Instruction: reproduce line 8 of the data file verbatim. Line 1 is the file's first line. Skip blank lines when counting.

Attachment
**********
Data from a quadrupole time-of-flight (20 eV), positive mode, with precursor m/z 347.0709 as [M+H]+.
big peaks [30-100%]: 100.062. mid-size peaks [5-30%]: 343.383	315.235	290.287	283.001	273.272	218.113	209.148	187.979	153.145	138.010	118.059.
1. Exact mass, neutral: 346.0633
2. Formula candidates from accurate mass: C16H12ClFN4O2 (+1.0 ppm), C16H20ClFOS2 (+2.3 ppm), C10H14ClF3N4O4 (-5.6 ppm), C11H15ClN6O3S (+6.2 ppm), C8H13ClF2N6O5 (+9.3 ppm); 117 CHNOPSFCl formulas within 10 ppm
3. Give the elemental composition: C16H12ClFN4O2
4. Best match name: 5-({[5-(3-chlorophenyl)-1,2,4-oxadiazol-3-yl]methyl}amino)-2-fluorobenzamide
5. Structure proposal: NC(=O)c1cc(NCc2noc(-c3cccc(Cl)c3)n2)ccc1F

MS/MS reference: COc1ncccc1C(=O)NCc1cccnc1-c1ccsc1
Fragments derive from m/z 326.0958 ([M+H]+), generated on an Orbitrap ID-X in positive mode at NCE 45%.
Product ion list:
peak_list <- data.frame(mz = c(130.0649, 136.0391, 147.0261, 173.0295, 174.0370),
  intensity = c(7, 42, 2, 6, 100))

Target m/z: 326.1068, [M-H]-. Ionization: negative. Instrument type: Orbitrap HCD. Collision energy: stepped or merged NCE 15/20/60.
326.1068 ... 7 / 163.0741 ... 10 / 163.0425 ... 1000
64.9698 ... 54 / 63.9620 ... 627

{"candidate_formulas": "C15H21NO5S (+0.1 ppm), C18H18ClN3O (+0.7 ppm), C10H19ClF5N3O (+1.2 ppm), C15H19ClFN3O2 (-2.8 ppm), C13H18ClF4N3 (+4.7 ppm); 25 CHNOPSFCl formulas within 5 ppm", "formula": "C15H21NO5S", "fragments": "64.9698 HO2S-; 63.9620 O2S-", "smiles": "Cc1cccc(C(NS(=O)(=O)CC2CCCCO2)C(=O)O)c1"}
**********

MS/MS reference: COc1ncccc1C(=O)NCc1cccnc1-c1ccsc1